Originally Posted by Molon_Labe
Honestly, I dont think its animosity, but rather indifference. Posts like the one below go greatly ignored - but to each their own. Everyone discusses measurements, but when nearly identical measurements are posted, there is always another extenuating circumstance as to why spending another $20k+ is justified. When your business model is built on the accuracy of a speaker i.e recording studio, theatrical studio, etc then I can see where every ounce of accuracy is worth it's weight in gold regardless of price. With that said, more money is probably spent on the room acoustics, treatment, and design than the speakers themselves. Rarely, will these two lines cross in a home theater environment except for the very wealthy or moderately wealthy and single
I think the M2 is probably the top of the mark from a spend on a home system and those are a very, very small percentage of AVS enthusiasts. It isn't a thread issue but a target audience issue. Maybe there should be separate forums like the display forum with separate areas based on cost of product.
I am basing much of what I post upon my own conversations with JBL Pro, Synthesis and Revel engineers. A great deal of what I learned from them is: the right tool for the job. As I pointed out months back in the 708 thread, most of the Cinema models are designed for large spaces, with acoustic summing and overall accuracy being issues in smaller listening spaces. I understand that many are enjoying their 4722s and other Cinema speakers, however.
Synthesis represents adapting Pro / Cinema standards for the home, and there is a reason why actual Cinema speakers are not included in the Synthesis lineup. And there is a reason why Cinema speakers are not on the Blu-ray mastering stages, either. As I've repeated ad nauseum, over 90% of Blu-rays are mastered on a JBL Synthesis system. Speakers like the M2 and 708 are making their way into these kinds of spaces more and more, because they are designed for accuracy and near to mid field listening (just like what we do in the home).
My own home theater company has as its philosophy trying to recreate the filmmaker and sound designer's intent as closely as possible. To me, this is best accomplished by trying to replicate what was heard on the mix stage, not what was heard in the theater. Synthesis has this as its prime goal, because the filmmaker / mixer can control what goes on in the mix stage, but not what goes on once the film is dropped into the theaters.
I *kind of* agree with you about the M2s being at the top end of what many will spend, at least in regards to the typical poster here on the Forum (though there are plenty of Revel Salon2 owners, at $22K per pair). I own a set of LSR708s myself, which are very much like the M2's little brother, and about 1/3 the price. And, as mentioned, the M2 and 708 / 705 are finding their way into Synthesis systems.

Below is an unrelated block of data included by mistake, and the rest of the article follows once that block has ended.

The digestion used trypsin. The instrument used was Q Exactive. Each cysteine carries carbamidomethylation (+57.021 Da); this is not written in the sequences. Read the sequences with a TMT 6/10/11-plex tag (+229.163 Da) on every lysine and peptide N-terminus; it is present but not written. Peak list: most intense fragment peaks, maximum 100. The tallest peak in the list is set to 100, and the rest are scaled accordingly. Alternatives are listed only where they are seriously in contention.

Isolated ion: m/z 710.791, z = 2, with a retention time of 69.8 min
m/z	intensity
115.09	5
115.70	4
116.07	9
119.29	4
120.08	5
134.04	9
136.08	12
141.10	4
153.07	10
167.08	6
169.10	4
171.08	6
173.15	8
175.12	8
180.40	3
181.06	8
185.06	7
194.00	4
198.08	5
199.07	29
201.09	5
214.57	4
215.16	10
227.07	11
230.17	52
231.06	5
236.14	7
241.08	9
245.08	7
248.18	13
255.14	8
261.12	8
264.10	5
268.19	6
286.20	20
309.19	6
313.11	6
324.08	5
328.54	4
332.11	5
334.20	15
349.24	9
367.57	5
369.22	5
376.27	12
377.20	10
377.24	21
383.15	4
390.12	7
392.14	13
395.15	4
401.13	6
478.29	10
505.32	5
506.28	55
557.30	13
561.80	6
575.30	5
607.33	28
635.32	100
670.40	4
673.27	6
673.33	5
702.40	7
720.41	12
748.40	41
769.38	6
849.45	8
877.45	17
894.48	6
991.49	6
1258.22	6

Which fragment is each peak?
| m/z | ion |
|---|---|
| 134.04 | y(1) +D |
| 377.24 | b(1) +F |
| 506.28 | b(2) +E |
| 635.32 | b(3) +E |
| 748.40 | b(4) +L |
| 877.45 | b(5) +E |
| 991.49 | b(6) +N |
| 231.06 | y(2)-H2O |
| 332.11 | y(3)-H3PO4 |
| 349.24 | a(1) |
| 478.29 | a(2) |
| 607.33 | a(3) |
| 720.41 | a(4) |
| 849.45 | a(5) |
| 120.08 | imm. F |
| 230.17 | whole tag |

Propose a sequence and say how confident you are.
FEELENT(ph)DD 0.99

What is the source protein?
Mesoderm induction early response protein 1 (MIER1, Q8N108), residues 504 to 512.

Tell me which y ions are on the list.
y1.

As I posted at the top of this thread, "JBL Synthesis systems are designed for residential rooms—no matter how large—and are optimized for such rooms which are much smaller than the large theaters for which JBL Professional is famous." This is the actual Synthesis philosophy, not my words. And it explains why a Synthesis system is used for most Blu-ray mastering.
RE: measurements. As you can see in Harman spinorama graphs, there are many factors that can be measured that most "speaker measurement" graphs leave out, but that greatly affect sound quality (this is briefly touched on in the post you quoted). I will post a Harman Spinorama graph with a primer here momentarily, as it can really help put what matters and what doesn't into perspective.
RE: studios spending more on treatments, room design, etc. That is true to some extent, but one of the things that Harman's research has shown is that mix rooms, etc, are all over the map in terms of how flat the response is at the mix position, no matter how much effort goes into room design and treatments. Again, this is part of the Synthesis philosophy and design goal - to fix this problem, by using speakers with known high performance characteristics calibrated using ARCOS / SFM to make sure that one mix room will sound like another. This goes to Dr. Toole's famous "Audio Circle of Confusion," which I will also post about shortly.
Part of what has come out of Toole's work is that room design and treatments are only a part of the equation, and flat, even response can be achieved in even average rooms when multiple subs are used and combined with Harman's SFM technologies. Toole just wrote an article about that on Audioholics, for anyone interested:
Lastly, in regard to system cost, etc, JBL Synthesis systems start at around $18K for a 5.1 system and work there way up from there (plus calibration cost, which can vary). I would say the average Synthesis system is in the $50K to $150K range, but they can top out at half a million.
Hope this helps clarify at least my own position on these things, even if it differs from your own